Chronic constipation in the elderly: a primer for the gastroenterologist.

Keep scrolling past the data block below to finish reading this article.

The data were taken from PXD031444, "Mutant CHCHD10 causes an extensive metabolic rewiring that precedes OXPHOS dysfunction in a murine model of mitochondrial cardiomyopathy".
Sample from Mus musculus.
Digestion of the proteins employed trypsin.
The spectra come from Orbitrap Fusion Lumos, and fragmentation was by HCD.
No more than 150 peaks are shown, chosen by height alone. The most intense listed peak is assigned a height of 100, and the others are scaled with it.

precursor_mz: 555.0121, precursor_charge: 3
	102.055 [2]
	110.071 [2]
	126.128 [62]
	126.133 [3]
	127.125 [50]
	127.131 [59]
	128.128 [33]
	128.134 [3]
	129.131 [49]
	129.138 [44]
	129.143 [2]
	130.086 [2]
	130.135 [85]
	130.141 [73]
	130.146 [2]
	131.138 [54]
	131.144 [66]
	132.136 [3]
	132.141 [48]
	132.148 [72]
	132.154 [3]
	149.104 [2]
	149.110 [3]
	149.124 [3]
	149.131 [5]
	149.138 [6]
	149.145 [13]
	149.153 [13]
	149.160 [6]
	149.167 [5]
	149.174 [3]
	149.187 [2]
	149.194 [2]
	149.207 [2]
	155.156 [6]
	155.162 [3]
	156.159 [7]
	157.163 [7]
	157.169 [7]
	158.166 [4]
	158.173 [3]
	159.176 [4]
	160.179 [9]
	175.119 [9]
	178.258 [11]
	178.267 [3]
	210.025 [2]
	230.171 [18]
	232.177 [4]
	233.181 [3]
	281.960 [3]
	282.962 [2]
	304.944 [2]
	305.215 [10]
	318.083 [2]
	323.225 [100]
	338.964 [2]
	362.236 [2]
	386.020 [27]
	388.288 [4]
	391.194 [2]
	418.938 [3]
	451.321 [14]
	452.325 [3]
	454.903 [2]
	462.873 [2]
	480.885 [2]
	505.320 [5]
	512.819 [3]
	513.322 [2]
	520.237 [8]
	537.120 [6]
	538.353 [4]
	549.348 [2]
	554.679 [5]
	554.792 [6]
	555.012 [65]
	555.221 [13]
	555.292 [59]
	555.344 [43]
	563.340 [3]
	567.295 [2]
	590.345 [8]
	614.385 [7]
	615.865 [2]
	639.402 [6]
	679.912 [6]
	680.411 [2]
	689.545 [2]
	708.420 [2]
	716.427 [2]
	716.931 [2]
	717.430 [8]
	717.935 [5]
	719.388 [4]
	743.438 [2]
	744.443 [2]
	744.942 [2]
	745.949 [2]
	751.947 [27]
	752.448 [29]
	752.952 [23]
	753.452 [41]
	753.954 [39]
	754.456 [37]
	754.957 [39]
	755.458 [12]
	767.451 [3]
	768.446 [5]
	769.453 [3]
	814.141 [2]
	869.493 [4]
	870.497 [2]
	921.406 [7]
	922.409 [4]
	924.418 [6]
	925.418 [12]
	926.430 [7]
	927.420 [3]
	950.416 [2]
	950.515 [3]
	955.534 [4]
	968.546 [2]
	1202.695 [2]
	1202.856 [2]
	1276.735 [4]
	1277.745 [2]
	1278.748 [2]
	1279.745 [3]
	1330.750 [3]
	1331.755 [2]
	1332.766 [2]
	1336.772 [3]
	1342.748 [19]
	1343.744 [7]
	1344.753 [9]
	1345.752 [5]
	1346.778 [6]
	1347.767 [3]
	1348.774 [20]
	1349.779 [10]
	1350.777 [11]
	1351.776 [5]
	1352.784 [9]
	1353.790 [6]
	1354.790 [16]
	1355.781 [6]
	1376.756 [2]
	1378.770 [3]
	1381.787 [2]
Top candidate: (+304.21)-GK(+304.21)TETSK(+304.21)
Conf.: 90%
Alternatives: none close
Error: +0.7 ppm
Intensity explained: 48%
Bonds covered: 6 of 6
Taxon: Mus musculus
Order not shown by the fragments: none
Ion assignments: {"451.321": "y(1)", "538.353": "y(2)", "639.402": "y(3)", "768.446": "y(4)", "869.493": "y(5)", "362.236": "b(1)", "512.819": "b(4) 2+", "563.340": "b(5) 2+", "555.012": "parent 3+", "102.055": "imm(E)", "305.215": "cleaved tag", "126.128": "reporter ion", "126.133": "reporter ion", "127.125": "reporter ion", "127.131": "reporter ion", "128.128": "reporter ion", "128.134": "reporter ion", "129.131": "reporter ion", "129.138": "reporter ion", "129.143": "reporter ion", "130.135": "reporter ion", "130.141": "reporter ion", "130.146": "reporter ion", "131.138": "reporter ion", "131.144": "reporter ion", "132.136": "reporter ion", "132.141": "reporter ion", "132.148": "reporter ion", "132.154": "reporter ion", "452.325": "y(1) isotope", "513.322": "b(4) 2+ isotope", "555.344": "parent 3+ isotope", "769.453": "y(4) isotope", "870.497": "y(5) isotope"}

Constipation is a frequently reported bowel symptom in the elderly with considerable impact on quality of life and health expenses. Disease-related morbidity and even mortality have been reported in the affected frail elderly. Although constipation is not a physiologic consequence of normal aging, decreased mobility, medications, underlying diseases, and rectal sensory-motor dysfunction may all contribute to its increased prevalence in older adults. In the elderly there is usually more than one etiologic mechanism, requiring a multifactorial treatment approach. The majority of patients would respond to diet and lifestyle modifications reinforced by bowel training measures. In those not responding to conservative treatment, the approach needs to be tailored addressing all comorbid conditions. In the adult population, the management of constipation continues to evolve as well as the understanding of its complex etiology. However, the constipated elderly have been left behind while gastroenterology consultations for this common conditions are at a rise for the worldwide age increment. Aim of this review is to provide an update on epidemiology, quality of life burden, etiology, diagnosis, current approaches and limitations in the management of constipation in the older ones to ease the gastroenterologists' clinic workload.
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